I am a far right conservative.  I believe that you need to take personal responsibility for your actions, and if you choose to marry and have children, that you should be financially responsible for them; if you have 4 wives and 12 children you’d better be financially able to support them because I resent my taxes going to support your lifestyle because you choose irresponsibly to consume far more than you can support.

I am a far left liberal.  I am an agnostic Pagan pantheist and believe that you should be able to worship whatever deity, or none, that you please.  I am legal clergy.

I am a far right conservative.  Keep your religion to yourself and don’t impose your…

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Community, Personal Responsibility, The World Isn’t Fair, Gods.


Atheist alert: this has a lot to do with spirituality and yes, religion. Deal. In my mind science and ‘woo’ co-exist in a dynamic relationship that causes occasional cognitive dissonance, but forces me to continually re-evaluate my worldview. In my view this is healthy and necessary.

Pagan alert: Not Politically Correct Commentary on our community. Deal. If it angers you, perhaps you need to take a good hard look in the mirror.

I’ve been through the wringer for the past six months. In that time I have been places that boggle the imagination. I’ve been a specimen under a microscope. I’ve been betrayed on a fundamental level by those closest to me, and by some of the very systems our society is predicated on as well. And. The truck was stolen, trashed, totaled, rebuilt. I lost a job. I spent money I didn’t have (thanks FIL for the help, more grateful than you’ll ever know) and am in debt to the tune of thousands of dollars with nothing to show for it. I have a degree for a career I can’t work in. And I’m becoming more and more convinced I don’t want to work in it anyway, the way things are moving (see going places one doesn’t want to go, or my previous post). I have discovered, the hard way, that standing up for right doesn’t always mean you will be protected, or that things will work out. Sometimes you will be punished in the worst ways imaginable, and evil WILL prevail in spite of an individual’s or a community’s best efforts.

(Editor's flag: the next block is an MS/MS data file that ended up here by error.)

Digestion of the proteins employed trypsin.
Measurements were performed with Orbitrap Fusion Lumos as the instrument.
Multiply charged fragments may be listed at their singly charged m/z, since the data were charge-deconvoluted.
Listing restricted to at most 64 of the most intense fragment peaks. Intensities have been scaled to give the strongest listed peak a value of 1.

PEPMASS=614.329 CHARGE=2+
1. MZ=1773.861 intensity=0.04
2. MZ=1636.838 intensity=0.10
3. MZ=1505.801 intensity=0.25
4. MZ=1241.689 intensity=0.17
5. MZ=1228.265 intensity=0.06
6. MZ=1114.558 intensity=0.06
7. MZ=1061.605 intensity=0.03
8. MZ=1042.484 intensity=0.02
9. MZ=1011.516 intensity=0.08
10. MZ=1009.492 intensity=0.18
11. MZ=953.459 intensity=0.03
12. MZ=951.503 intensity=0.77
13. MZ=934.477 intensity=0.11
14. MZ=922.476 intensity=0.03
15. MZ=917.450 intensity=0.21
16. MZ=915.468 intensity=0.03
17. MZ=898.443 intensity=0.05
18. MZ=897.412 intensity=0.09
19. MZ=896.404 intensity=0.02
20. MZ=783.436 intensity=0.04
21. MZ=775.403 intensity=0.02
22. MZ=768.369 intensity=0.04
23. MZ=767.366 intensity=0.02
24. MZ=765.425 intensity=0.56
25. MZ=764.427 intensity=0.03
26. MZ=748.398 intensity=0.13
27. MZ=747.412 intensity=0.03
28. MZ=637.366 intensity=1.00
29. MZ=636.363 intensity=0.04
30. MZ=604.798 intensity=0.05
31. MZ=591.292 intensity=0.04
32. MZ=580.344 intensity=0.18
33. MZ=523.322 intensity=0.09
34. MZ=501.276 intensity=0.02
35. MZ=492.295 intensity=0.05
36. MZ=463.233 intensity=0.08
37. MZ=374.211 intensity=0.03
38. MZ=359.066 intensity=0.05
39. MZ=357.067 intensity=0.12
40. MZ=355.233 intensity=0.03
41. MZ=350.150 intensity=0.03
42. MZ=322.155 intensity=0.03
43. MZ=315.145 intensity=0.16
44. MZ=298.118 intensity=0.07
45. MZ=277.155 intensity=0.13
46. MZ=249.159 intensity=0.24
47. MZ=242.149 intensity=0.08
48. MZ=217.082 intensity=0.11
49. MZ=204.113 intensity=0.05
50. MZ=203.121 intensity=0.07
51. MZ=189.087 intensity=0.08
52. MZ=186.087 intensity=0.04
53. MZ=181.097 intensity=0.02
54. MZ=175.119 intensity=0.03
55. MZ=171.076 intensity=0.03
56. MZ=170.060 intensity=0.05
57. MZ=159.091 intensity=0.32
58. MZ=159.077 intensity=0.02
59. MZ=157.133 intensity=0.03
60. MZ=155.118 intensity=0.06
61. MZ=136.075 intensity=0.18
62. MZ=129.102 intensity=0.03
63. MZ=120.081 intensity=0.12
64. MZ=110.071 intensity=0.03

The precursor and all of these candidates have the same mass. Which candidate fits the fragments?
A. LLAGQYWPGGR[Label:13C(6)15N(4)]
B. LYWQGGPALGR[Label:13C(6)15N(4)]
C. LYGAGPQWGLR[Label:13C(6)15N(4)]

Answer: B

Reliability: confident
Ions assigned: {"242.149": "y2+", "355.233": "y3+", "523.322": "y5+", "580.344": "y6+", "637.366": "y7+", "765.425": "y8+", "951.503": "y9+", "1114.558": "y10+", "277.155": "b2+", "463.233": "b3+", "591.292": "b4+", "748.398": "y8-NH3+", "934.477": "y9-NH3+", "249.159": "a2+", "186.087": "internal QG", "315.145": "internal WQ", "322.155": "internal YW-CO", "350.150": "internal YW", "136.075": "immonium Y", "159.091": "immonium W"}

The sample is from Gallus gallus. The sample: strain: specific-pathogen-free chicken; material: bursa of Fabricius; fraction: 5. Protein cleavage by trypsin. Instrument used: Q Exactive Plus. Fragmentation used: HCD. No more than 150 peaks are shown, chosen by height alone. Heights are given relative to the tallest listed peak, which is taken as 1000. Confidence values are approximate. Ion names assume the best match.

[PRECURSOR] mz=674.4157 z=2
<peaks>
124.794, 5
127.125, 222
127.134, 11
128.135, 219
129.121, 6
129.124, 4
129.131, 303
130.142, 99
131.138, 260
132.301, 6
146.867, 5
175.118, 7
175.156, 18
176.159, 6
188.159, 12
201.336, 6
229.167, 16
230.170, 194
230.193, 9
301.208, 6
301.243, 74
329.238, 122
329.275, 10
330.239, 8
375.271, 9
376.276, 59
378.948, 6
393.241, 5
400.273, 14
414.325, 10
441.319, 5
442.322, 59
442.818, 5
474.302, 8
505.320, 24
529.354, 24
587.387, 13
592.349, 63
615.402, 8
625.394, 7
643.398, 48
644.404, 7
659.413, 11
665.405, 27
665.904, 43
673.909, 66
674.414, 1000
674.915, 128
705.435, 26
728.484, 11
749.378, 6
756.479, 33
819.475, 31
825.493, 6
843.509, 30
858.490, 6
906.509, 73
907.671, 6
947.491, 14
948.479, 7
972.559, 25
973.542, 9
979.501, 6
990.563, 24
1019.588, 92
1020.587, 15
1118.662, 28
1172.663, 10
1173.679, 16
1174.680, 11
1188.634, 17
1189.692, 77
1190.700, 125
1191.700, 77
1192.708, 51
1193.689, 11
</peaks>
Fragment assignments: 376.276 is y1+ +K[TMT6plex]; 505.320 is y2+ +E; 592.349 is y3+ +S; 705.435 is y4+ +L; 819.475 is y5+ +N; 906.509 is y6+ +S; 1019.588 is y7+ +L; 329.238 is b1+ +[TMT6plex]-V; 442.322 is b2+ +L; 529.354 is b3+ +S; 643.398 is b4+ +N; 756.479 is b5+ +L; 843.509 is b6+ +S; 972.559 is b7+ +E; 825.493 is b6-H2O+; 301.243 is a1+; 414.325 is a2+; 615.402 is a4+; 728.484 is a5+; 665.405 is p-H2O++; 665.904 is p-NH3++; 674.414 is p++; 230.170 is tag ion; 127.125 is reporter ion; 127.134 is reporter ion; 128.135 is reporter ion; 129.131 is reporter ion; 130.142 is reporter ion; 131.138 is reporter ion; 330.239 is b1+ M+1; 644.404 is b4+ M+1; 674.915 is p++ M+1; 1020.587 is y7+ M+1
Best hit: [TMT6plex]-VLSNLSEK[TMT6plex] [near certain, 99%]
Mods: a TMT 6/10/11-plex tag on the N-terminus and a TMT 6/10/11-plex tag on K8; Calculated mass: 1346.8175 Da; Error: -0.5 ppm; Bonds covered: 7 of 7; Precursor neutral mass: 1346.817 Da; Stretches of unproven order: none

I’ve maintained a minimal level of spiritual practice through this, even if it has been nothing more than a simple acknowledgement of Deity and thanks for getting through another day. It has been nothing approaching the level of an actual devotional practice though, and I’ve felt that lack ever more keenly as I approached the end of my degree program. Once I finished, and had nothing else to occupy my mind but the drama and tragedies of life, it became a yawning chasm that contributed to my ennui and depression.  I literally couldn’t summon the energy to pray, let alone believe it would work.  I felt as though I just wasn’t worth it, that the Gods had better things to do than deal with me.

I believe in synchronicity. I believe in the fractal nature of the universe – As Above, So Below. I do believe that there are other entities, other dimensions, other realities than our own see/taste/touch/hear/smell reality, and that sometimes we reach out to those other entities/realities – and other times they reach out to us. I believe that things often happen for a reason, and that reason sometimes isn’t readily apparent for a very long time, if ever.  This faith was seriously shaken as a result of the happenings since January.

My children are fundamentalist Christians. Two, at least, were Pagan/anarchists earlier in teenaged life. I believe that they became Christians not because of the actual religion, but because of the structure and community it offers. This is something that very little of modern NeoPaganism offers, and I have seen that over and over and over again in the nearly 20 years I’ve been a Pagan.